Pune’s death toll reaches 4 | india | Hindustan Times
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Pune’s death toll reaches 4

The government stepped up efforts to contain swine flu in Pune, directing all schools, colleges and coaching classes to shut for a week. Cinema halls will be shut for three days.

india Updated: Aug 11, 2009 00:32 IST

The government stepped up efforts to contain swine flu in Pune, directing all schools, colleges and coaching classes to shut for a week. Cinema halls will be shut for three days.

This followed two more deaths in Pune on Monday.

At 7.20 am, Ayurveda doctor Babasaheb Mane (36), passed away. “For the last three days, he was on life support. He succumbed at 7.20 am on Monday,” said Sassoon Hospital dean Arun Jamkar.

Doctors said Mane probably contracted the virus through his patients or through foreigners whom he was in touch with while running his non-governmental organisation.

Sanjay Tilekar (35), a chemist, passed away in the evening. “He was on a ventilator for the last three days and was improving. However, he suffered from fatal cardiac arrest at 8.05 pm,” said Pandurang Pawar, Sassoon Hospital’s medical superintendent.

Tilekar was Pune’s fourth swine flu fatality and the country’s seventh.

On Monday, there were 18 fresh cases in Pune, taking the city’s tally to 220. The state may now involve private hospitals in treatment, given the pressure on civic hospitals.

At Sassoon, Shruti Gawade (13), Chandrabhaga Sasane (2), Sanjay Mistry (35) and Shravani Deshpande (29) remained “extremely critical”. “We are trying everything possible. Let’s pray for the best,” said Resident Medical Officer Deepa Lad.

Pune guardian minister Ajit Pawar met with scientists from Central agencies, and appealed to people to stay home as far as possible and avoid public places.

The shutdown for cinemas may be extended to a week.

Normally, a total shutdown is called in case of Epidemic Level 6, which, according to World Health Organisation guidelines, is when there are “community-level outbreaks”.

In Pune, there are cases across areas and sections of society. The government, however, has not termed it a Level 6 outbreak, which calls for a blanket shutdown of all public places.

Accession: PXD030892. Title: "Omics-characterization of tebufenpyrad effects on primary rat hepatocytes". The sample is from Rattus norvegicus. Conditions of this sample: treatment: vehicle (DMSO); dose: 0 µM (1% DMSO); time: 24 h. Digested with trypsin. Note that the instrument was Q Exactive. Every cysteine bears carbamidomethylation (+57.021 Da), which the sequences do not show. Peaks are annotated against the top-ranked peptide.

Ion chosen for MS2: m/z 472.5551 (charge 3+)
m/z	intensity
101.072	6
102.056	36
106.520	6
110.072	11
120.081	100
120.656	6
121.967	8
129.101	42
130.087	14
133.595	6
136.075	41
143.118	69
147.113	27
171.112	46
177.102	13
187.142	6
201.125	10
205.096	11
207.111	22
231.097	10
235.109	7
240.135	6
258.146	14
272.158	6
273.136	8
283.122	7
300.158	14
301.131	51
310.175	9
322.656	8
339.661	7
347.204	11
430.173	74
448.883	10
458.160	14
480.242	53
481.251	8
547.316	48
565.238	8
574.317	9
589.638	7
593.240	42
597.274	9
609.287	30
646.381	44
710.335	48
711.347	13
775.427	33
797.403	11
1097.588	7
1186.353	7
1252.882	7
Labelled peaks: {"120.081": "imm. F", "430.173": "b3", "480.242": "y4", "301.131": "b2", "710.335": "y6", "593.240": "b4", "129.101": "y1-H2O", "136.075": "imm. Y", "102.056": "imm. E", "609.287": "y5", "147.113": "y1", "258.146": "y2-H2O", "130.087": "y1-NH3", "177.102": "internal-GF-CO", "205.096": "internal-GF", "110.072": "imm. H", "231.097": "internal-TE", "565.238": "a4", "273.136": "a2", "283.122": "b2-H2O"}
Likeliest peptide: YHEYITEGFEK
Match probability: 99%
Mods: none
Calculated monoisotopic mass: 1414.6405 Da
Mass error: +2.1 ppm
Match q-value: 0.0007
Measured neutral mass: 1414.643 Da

One lakh Tamiflu tablets have been stocked in Pune, while 10 lakh more have been called for.

Across Pune, private firms reported low attendance, while many asked employees to stay home if they showed any flu symptoms.

Meanwhile, the Satara administration was in panic mode as an 11-year-old student of New Era School, Panchgani, ran away from a district hospital. The student tested positive for H1N1 and is suspected to have gone to Mumbai with his parents.

Satara District Health Officer Dr SD Nikam said the student went for a test last Thursday to Krantisinh Nana Patil Civil Hospital. He was asked to return the next day for a throat swab. He then jumped onto a motorcycle driven by an adult and fled.

His medical report, which the hospital got on Monday, confirmed swine flu. He was untraced till Monday evening.

Panchgani Assistant Police Inspector DR Badade said: “The boy has a cellphone, but is not responding when called. We can’t get his address because the school is closed.” He said he would contact the Mumbai police for help.

On Friday, a foreign student, Sehwan Mohmmad Aziz (21), ran away from Pune’s Sassoon Hospital after being admitted for suspected swine flu.

In Daund taluka, 100 km away from Pune, there was fear after the death of Sanjay Kokre (42). About 30,000 people commute between Daund and Pune every day.

Residents of Boropardhi village remembered Kokre, a teacher, fondly because of his devotion to education. Kokre’s son Kunal is under observation, while his family members have been given medicines for five days. Hundreds attended Kokre’s funeral on Sunday. Officials asked villagers to wear masks or cover their mouths with cloth.